U.S. Diplomat Makes 'Bush lies’ Claims in June ‘03
Interviews and documents obtained by Insight show that Charles Edward Bernier, a 30-year retired officer with the United States Information ServiceÂonce known as the U.S. Information Agency (USIA)Âand former U.S. embassy spokesman in 10 Arab countries in the 1980s and '90s, played a key role in trying to orchestrate an anti-war "Bush lies" movement among his former colleagues in the State Department and CIAÂa movement that has been feverishly joined in recent months by many in the establishment media and the Democratic Party.
Mr. Bernier, former U.S. embassy spokesman and USIA chief in Pakistan, Saudi Arabia and Egypt, said he was directed in the lead-up to the Iraq invasion until May 2003, to help generate "positive stories" for news organizations covering military operations. He was also tasked with advising U.S. commanders on cultural matters and outreach to the Muslim population as Operation Iraqi Freedom unfolded.
After his return from Kuwait, friends said, Mr. Bernier boasted of earning close to $30,000 a month while using his time "on assignment on the ground to dig up stuff" to be used against the war effort and the president.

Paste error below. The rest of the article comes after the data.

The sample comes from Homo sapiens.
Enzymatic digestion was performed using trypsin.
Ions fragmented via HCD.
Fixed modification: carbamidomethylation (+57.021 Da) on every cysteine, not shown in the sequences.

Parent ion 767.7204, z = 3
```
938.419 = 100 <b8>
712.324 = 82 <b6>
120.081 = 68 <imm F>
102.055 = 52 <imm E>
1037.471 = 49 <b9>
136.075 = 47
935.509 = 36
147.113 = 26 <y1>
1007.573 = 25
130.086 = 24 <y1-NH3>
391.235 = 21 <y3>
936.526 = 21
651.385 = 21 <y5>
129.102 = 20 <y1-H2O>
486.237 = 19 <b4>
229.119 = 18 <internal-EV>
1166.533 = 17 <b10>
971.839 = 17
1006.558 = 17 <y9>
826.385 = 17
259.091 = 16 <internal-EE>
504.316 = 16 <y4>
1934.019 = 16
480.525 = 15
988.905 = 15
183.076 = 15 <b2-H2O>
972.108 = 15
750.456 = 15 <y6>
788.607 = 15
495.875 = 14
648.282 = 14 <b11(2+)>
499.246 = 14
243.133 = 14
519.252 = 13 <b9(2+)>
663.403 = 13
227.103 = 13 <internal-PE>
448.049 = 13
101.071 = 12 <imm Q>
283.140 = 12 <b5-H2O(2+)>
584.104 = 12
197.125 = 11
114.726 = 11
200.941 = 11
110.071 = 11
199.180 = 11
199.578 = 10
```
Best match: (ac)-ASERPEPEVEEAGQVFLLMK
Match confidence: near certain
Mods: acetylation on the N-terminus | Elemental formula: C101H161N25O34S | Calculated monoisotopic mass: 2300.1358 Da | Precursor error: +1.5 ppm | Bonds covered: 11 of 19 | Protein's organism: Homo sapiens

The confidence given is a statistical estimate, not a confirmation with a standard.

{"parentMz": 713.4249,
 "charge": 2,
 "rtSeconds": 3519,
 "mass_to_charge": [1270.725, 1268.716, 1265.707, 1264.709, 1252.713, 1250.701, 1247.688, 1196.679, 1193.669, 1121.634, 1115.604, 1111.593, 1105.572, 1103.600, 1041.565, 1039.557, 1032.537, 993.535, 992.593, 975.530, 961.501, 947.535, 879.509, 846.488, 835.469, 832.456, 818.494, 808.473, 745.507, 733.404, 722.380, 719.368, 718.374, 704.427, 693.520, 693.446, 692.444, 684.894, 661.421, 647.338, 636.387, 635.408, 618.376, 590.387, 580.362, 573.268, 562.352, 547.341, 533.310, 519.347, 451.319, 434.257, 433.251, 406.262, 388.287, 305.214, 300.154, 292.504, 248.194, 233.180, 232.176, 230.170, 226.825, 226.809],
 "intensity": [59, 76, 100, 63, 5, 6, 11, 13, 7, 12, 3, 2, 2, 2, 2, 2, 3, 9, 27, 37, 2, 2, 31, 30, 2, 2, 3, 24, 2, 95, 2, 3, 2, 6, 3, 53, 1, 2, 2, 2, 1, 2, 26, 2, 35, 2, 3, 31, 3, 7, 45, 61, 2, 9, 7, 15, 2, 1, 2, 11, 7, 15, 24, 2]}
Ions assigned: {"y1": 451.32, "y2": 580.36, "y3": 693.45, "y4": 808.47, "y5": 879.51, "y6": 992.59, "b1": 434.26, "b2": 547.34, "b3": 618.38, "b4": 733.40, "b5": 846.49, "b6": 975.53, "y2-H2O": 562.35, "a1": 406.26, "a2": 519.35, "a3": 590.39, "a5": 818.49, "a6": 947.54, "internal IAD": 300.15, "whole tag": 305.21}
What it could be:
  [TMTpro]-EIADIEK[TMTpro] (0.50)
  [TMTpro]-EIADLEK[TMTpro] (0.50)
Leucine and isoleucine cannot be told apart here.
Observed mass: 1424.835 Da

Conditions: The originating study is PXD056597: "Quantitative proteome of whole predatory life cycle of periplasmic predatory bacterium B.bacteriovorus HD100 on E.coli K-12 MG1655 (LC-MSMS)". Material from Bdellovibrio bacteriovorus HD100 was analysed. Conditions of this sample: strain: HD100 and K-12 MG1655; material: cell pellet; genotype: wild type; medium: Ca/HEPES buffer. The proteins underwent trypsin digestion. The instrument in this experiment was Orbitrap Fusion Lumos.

Mr. Bernier said he quit after 90 days "because the effort I had put into a public affairs campaign was being ignored." He returned to Hilton Head, where his wife, Geraldine, is a leader of the island's Democratic Party organization and prolific anti-Bush administration letter-writer to local and statewide newspapers.
Somebody at AID was not paying atention. There is no way this guy just discovered he was anti-war or an Islamist. Seems they caught on real quick if nobody was listening to him. One can only imagine what kind of goofy moonbat advice he was dishing out
Asked why he went to Kuwait as a highly paid war contractor to support the liberation of Iraq, but came back after just 90 days to help organize the "Bush lies" fray, Mr. Bernier said, "It was going badly on the ground. It was not going to get better. It was only going to get worse."
Now that's a good question. Better phrased as "What's a moonbat like you doing in a war like this?"
A former Diplomat goes to Iraq for three months right after the fall of the country and figures out that it's all a lie? Yes, if one goes to find evidence for one's prejudice, it will be there. The facts may be inconvenient so not necessary. Why spend some real time to see the results unfold when declaring failure from the beginning fits so well with the politics of one's own impotent party
Breakfast at Basil's